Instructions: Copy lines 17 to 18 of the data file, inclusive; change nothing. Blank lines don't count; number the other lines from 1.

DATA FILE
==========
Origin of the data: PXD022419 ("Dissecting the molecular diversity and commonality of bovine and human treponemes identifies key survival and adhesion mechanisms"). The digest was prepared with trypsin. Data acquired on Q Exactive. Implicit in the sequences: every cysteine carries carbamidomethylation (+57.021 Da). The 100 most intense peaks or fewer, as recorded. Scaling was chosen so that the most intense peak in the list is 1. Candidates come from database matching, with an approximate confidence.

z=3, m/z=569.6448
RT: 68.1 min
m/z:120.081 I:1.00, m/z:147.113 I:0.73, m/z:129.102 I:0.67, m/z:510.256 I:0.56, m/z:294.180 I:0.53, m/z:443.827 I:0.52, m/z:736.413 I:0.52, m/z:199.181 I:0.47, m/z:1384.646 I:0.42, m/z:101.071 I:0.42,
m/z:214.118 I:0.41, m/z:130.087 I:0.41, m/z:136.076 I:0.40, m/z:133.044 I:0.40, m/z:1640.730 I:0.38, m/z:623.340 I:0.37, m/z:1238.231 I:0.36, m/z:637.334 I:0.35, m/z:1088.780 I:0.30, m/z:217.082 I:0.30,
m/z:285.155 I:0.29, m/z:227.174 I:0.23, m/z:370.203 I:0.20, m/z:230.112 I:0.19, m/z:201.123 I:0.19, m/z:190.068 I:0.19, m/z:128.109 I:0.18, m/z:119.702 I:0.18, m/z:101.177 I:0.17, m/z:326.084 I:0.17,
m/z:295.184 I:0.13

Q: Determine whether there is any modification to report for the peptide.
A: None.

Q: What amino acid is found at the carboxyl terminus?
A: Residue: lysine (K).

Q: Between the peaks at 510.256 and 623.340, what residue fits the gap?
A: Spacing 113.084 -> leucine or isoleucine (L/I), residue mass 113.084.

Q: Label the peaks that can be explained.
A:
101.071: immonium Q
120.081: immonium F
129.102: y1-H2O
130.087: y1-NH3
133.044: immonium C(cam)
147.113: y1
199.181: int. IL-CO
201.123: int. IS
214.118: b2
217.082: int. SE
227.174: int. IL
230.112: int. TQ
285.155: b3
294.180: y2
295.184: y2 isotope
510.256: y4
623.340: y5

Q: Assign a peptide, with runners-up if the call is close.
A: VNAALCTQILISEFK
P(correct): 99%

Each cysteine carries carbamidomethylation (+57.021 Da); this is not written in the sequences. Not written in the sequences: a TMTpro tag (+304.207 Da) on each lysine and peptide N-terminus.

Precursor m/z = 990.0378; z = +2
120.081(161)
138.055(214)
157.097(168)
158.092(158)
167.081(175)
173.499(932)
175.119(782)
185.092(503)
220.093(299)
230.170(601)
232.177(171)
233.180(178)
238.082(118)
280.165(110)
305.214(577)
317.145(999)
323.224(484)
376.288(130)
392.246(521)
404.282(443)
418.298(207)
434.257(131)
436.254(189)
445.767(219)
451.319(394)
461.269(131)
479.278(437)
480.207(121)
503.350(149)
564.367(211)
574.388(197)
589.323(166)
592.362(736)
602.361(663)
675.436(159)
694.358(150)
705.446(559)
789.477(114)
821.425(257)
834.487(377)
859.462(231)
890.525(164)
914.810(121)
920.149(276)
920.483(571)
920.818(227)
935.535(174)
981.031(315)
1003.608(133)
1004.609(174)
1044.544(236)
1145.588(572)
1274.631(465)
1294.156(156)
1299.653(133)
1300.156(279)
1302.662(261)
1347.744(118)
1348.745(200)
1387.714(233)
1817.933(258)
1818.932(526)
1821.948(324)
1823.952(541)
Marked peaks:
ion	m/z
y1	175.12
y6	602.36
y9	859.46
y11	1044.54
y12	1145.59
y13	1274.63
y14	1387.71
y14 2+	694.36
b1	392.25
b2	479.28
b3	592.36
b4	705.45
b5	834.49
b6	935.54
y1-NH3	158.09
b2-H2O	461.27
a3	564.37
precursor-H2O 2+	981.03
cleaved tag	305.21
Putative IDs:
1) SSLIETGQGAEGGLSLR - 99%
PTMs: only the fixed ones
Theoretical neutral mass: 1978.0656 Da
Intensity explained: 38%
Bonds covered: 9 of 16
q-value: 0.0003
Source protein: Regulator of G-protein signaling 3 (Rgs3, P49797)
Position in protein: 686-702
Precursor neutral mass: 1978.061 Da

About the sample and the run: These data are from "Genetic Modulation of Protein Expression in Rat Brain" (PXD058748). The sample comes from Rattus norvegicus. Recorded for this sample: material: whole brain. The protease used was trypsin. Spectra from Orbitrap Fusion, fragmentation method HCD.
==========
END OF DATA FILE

120.081: immonium F
129.102: y1-H2O